The war against Iraq is on its predictable course, already arriving at the familiar milepost where one of the most American of our rights - the right of public protest - is called un-American.
Patriotism's call is heard again, and the protesters are rebuked as usual by risk-free warriors who wrap themselves in the sacrifice of others whose duty now places them in the path of war.Already that harshest and most cutting of the condemnations against the protesters is repeated: that once the nation is committed to war, any criticism of the decision - however wrong and dangerous the decision may be - signals lack of support for the young Americans who'll fight and die.
Someone should protest. Someone should protest to support those trusting and willing young Americans who serve with no protest of their own, whose lives and futures are now at risk in a conflict pumped all out of proportion to their country's real national interests.
Someone should protest the decisions of a wrong-headed president whose administration embraced and then demonized a nasty-tempered dictator and crafted the fiction that a Third World border fight over oil had become a potential "stranglehold" to the planet's well-being.
Someone should protest a cowardly Congress that couldn't bring itself to declare war, as the Constitution provides, but rubber-stamped a request by President Bush. It was a legislative action that took care to sanitize war and its awful consequences, not even authorizing the president to wage war but to use "force."
Someone should protest this war waged in the name of Bush's glorified "coalition partnership," an actual collection of countries - some of them bought and bribed - who've taken on only so much of the war with Iraq as they choose.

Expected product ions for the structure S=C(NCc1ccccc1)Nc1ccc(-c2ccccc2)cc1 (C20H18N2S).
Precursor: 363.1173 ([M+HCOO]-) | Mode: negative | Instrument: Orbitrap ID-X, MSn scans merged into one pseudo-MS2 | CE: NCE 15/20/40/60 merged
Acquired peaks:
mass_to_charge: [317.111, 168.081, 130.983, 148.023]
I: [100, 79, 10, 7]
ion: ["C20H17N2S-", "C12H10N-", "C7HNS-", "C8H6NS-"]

Predictable as in all the rest of it, the risk-free warriors question the motives of the protesters, calling into question not only their patriotism, their politics, even their courage and - not to overlook anything - the appearance of some protesters who've come obviously prepared to be dragged off and jailed.
There can't be any doubts that some of today's war protesters are the rabble of almost every public outburst, tired anarchists, Marxists, nihilists, the hangers-on whose comradeship is in opposition of everything.
But there is also in this protest, as there was in the Vietnam protest, the mainstream honest bravery of Americans who don't want to see Americans killed, who - for that matter - don't want to see Iraqis or other people killed for reasons so vapid the president must resort to hyperbole and bombast.
It can't escape notice in this protest against war that among the dependable infantry of anti-war protesters are parents of young men and women in the military. They are mothers and fathers not simply fearful for the lives of their children but fearful their lives will be wasted for no national purpose.
And Americans not inclined to protest, even opposed to protesters, might themselves be wary of Vice President Dan Quayle and other risk-free warriors, bold enough now to lecture Americans on patriotism and its responsibilities.